Article

Disease and African Society

Shane Doyle

in African Studies

ISBN: 9780199846733
Published online November 2017 | | DOI: https://dx.doi.org/10.1093/obo/9780199846733-0196
Disease and African Society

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Disease in Africa has been the subject of a large number of rich studies. This article’s focus on disease causation derives from the emphasis on the political, economic, and cultural context of illness that characterizes Africanist scholarship in this field. A prominent strand of writing has examined how Africa’s relationship with external forces, from imperial conquest through the development of tropical medicine to neoliberal privatization, has shaped how disease has both spread and been interpreted. Scholars have noted the continuities in the depiction of Africa and Africans as particularly prone to disease from the era of Western exploration, through colonization, missionization, and industrialization, into modern discourses around Global Health, emerging tropical diseases, and chronic illness. Within this narrative, debates around the relative significance of race and environment have proven remarkably resilient, due, in part, to commercial interest in genetic vulnerability to disease and investigations into the relationship between zoonoses and cancer. Significant research has also explored how the scientific sureties of Western biomedicine have often been filtered within Africa through faith-based organizations’ spiritually infused healthcare, particularly in the early colonial period and in response to the recent sidelining of public provision associated with structural adjustment and the international prioritization of vertical programs targeting specific illnesses. This interest is matched by explorations of evolving indigenous traditions of disease explanation, so often tinged with a concern for spiritual as well as physical healing, and with public as well as personal health. While the article is structured broadly around chronological shifts in thinking and practice, a number of specific diseases or groups of diseases—HIV/AIDS, malnutrition, mental illness, sleeping sickness, and STDs—have been selected to serve as case studies, due either to their significant role within the history of Africa or to the global importance of the academic writing on these conditions.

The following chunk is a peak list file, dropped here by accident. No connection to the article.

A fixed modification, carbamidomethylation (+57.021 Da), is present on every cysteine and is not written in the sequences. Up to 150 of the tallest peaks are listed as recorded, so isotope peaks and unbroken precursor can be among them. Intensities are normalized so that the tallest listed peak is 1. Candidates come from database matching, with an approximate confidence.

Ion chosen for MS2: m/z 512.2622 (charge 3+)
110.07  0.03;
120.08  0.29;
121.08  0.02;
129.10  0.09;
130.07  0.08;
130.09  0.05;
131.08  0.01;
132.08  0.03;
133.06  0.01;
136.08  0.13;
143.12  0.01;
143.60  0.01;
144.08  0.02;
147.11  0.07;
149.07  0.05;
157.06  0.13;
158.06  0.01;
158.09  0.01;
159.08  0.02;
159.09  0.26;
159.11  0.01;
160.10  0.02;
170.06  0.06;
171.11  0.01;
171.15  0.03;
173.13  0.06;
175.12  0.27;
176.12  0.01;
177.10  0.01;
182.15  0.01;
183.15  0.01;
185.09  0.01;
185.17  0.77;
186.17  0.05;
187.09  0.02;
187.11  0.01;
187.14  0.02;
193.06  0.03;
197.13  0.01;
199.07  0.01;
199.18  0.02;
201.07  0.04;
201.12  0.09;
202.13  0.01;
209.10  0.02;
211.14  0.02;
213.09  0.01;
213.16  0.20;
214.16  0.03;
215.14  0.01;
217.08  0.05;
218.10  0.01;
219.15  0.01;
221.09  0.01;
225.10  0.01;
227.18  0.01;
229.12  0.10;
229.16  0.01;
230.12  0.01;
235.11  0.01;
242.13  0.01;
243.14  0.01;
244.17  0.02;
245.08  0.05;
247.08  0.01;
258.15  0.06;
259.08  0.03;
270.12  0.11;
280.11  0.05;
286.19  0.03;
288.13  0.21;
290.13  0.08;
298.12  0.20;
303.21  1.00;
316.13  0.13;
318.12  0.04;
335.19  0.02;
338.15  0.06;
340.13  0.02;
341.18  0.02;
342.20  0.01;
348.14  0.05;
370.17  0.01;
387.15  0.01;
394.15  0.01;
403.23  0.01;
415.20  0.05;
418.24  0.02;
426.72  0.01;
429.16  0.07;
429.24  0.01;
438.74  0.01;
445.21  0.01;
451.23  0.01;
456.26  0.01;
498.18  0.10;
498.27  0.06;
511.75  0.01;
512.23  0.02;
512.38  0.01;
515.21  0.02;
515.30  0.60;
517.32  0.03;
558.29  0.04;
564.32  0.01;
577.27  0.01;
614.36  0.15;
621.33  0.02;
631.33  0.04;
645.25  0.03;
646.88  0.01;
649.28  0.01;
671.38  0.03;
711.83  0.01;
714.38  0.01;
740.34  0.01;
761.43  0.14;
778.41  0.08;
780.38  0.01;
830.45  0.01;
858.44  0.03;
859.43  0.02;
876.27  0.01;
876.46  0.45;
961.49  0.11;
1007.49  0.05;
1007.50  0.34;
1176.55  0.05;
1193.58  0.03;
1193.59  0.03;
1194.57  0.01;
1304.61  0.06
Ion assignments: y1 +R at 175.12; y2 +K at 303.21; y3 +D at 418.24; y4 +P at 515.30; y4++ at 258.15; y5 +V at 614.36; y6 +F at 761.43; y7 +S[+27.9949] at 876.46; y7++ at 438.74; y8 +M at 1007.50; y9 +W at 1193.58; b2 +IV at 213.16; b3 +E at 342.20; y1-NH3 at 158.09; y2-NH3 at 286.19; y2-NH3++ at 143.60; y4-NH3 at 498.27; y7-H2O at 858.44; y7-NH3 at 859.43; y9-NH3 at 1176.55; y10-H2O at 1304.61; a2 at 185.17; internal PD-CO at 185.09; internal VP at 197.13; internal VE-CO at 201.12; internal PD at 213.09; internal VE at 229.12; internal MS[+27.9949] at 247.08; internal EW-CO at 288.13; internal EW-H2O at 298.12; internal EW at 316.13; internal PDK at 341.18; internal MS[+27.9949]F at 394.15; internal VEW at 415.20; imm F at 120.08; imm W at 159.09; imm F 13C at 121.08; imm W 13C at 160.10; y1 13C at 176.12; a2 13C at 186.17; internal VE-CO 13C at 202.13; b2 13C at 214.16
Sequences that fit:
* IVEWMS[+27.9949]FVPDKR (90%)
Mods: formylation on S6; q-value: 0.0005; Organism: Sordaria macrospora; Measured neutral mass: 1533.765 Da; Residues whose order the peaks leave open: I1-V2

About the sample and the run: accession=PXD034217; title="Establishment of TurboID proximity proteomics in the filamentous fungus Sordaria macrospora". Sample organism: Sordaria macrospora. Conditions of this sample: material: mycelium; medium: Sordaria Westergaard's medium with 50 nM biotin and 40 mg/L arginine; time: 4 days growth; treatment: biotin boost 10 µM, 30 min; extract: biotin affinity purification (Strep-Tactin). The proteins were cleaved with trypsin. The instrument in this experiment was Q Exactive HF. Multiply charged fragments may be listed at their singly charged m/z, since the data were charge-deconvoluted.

Article.  13418 words. 

Subjects: African History ; African Languages ; African Music ; African Philosophy ; African Studies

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